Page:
We were expecting her. We had spent two days cleaning the house and had moved our bed into the guest room so that my mother and stepfather would not have to sleep on an air mattress. The boys had scattered “things to do with Nana” throughout the home. There were presents under the tree with her name on it, and others waiting to be wrapped. The gifts are not the presence we are aching for.
It is Christmas Eve, and my mom is dead.
That is how I woke up this morning, shaking and soaked beneath the flow of my own tears. I had hoped to find it all a dream. I had wanted to throw open the window and call out to the world that none of it had been real, and a Merry Christmas to all.
Instead there was a child in my arms, sound asleep and faraway. I held him like a parent should, and I thought about my mother and the arms that I will never again feel wrapped warm around me.
I only got to know my mother for 42 years, and that was not long enough.
I am lost in time machine fantasy.
I didn’t realize how much of my mother was in me until she was gone. I am hollow and I can feel it. My eyes are duller from the inside. My reflection is lost between blurs and too many memories.
Anyone that knew my mom liked her. She was easy to enjoy, kind, and full of laughter. She welcomed the company of others and carried a smile for everyone. She was gentle and worrisome, and quick with emotion.
She was my biggest fan and supporter. Every word I dropped on paper became something to share and praise. Every small thing I did made her proud, and she shouted it from the rooftops. She did the same for my sister.
I honestly don’t know where I will get the strength to persevere.
There is so much I want to say about her that I can’t even start. And yet, if you have ever read a single word by me then you know her already, for my mother inspired much of who I am, and in turn the phrases I have left behind. It was my mother that urged me to create this space, and she was often the only one that let me know it mattered. I am tempted to bury it with her.
Writing about my mother in the past tense does not seem possible. I never planned for this. I assumed that she would fade quietly into the night some 30 years in the future with loved ones by her side saying the kind of things you do when a death comes that you have braced for. I did not expect to get a phone call from my crying father to tell me that my stepdad and mother had been in an accident. I did not expect him to say that she was dead.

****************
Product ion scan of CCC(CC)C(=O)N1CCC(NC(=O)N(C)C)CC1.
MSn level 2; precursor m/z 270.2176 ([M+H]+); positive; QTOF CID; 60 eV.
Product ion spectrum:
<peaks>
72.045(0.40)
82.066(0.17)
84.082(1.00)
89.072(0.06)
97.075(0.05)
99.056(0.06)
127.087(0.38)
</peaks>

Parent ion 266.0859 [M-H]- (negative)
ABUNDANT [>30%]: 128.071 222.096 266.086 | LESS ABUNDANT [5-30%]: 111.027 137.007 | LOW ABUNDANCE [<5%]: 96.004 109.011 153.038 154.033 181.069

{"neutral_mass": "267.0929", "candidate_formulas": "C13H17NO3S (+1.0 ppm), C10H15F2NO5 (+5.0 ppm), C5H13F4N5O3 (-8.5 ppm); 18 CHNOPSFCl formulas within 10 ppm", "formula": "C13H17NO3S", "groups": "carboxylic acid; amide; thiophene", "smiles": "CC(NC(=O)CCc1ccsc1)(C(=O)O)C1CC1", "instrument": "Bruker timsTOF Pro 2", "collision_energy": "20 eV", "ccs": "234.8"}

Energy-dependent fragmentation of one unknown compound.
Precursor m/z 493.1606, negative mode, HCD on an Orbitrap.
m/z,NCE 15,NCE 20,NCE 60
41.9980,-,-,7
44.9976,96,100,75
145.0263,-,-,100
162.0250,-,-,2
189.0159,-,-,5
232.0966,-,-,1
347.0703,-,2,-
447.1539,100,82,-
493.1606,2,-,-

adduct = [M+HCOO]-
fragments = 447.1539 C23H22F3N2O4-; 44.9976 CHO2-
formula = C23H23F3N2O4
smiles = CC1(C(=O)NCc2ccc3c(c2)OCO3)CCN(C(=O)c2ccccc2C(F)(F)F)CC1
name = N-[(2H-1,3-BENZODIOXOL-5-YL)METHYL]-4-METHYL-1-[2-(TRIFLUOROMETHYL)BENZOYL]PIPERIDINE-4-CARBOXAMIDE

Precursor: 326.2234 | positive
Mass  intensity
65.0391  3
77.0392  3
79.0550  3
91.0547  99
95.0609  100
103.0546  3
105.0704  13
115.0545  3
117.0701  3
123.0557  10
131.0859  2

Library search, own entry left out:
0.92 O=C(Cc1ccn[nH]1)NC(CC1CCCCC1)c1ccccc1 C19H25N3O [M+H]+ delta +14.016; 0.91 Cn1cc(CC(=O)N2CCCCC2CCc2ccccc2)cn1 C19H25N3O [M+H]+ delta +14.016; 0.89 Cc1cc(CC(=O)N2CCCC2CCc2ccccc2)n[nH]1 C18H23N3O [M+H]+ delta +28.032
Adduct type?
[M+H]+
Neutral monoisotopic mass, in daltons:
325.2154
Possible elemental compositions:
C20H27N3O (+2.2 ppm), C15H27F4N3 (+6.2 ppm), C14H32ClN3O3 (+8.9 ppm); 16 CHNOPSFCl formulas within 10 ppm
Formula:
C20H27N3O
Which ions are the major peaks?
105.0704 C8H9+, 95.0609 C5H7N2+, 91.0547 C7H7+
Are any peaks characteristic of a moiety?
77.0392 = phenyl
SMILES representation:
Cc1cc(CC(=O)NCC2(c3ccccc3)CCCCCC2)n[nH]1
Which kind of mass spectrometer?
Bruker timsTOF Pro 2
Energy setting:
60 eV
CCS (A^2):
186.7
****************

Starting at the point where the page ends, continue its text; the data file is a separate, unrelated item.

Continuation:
It is surreal. It is not happening. I have willed it away. I refuse to accept it.
I want to shake the world like a snow globe and let the storm cover the tire tracks. I want to hold time in my hand. I want to make it stop.
“You need to call your sister,” my father said. And I did. My sister, her husband, and their brand new baby are on their way here now. We have a need to be together. Perhaps if we are all together it will feel like my mother is with us, too.
And her absence will be deeper felt.
I have already changed. The act of pulling a part of one’s soul out with a cruel, unexpected yank, leaves you damaged beyond repair. It happens immediately. It leaves you alone in a room full of people.
I am angry and dark. I want something to blame. I want to punch the heavens and make the pain go away, but pain is only part of the problem. There is a new level of sorrow, and I am the saddest that I have ever been.
It is not fair. And there are lessons there. If you have something to say, say it. If you have something to do, do it. And if you love someone, don’t ever let them think that that could change. Let them know that you love them always. I had that with my mother.
I want to hide, and I want to sell everything we have, hold the kids as tight as possible, and seize every precious moment that this world has to offer. I want to run away forever.
There is more, but I do not know what it means. I can hardly accept that it has happened. But it has. Part of me is gone, and I want it back more than I could ever, ever say.
I want my mommy.
The boys were sitting on the couch waiting for Nana. They were expecting her, although she wasn’t due to arrive for hours. They expected her to walk through the door with too many presents and long happy hugs for everyone. Then she would join them upon the sofa and they would curl up against her until the day she left.
But I walked in instead, and I told them that Nana would not be coming for Christmas. I told them that Nana would not be coming ever again.
I grieve for them. They are sad, still fresh off the passing of Tricia’s father just two months ago, and yet they do not understand their loss. They do not yet realize what it is that they are missing.
My mom was recently retired, and the rest of her life centered on traveling to spend time with family and friends. All she had planned involved her grandsons. They were her everything. They always will be.
The boys cannot fathom the depths of their loss, but I know.
And I don’t know a goddamn thing.